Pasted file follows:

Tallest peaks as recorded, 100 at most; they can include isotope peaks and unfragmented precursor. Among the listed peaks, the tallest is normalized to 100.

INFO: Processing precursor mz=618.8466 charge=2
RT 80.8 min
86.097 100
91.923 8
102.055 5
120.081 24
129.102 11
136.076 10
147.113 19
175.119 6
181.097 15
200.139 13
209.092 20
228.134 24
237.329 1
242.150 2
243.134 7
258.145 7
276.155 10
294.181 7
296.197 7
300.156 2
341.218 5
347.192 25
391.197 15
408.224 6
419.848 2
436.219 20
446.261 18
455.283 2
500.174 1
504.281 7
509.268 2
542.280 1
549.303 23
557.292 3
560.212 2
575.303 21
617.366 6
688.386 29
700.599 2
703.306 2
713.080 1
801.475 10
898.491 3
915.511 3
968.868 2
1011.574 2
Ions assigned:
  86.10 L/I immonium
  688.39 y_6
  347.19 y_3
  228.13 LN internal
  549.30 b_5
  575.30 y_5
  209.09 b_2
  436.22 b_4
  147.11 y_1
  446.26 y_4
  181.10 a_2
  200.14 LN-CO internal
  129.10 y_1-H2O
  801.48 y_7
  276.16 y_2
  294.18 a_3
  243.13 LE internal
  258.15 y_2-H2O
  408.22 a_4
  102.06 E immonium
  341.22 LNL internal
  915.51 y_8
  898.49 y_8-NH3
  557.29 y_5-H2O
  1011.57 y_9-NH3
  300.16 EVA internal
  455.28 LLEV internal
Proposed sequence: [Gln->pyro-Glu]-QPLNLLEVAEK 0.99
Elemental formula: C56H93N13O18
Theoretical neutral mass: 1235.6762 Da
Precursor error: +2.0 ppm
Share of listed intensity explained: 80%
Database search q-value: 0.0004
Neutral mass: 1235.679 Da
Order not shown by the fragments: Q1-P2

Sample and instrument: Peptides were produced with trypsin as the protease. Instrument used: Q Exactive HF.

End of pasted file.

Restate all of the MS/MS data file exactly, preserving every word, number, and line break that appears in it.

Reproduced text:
Tallest peaks as recorded, 100 at most; they can include isotope peaks and unfragmented precursor. Among the listed peaks, the tallest is normalized to 100.

INFO: Processing precursor mz=618.8466 charge=2
RT 80.8 min
86.097 100
91.923 8
102.055 5
120.081 24
129.102 11
136.076 10
147.113 19
175.119 6
181.097 15
200.139 13
209.092 20
228.134 24
237.329 1
242.150 2
243.134 7
258.145 7
276.155 10
294.181 7
296.197 7
300.156 2
341.218 5
347.192 25
391.197 15
408.224 6
419.848 2
436.219 20
446.261 18
455.283 2
500.174 1
504.281 7
509.268 2
542.280 1
549.303 23
557.292 3
560.212 2
575.303 21
617.366 6
688.386 29
700.599 2
703.306 2
713.080 1
801.475 10
898.491 3
915.511 3
968.868 2
1011.574 2
Ions assigned:
  86.10 L/I immonium
  688.39 y_6
  347.19 y_3
  228.13 LN internal
  549.30 b_5
  575.30 y_5
  209.09 b_2
  436.22 b_4
  147.11 y_1
  446.26 y_4
  181.10 a_2
  200.14 LN-CO internal
  129.10 y_1-H2O
  801.48 y_7
  276.16 y_2
  294.18 a_3
  243.13 LE internal
  258.15 y_2-H2O
  408.22 a_4
  102.06 E immonium
  341.22 LNL internal
  915.51 y_8
  898.49 y_8-NH3
  557.29 y_5-H2O
  1011.57 y_9-NH3
  300.16 EVA internal
  455.28 LLEV internal
Proposed sequence: [Gln->pyro-Glu]-QPLNLLEVAEK 0.99
Elemental formula: C56H93N13O18
Theoretical neutral mass: 1235.6762 Da
Precursor error: +2.0 ppm
Share of listed intensity explained: 80%
Database search q-value: 0.0004
Neutral mass: 1235.679 Da
Order not shown by the fragments: Q1-P2

Sample and instrument: Peptides were produced with trypsin as the protease. Instrument used: Q Exactive HF.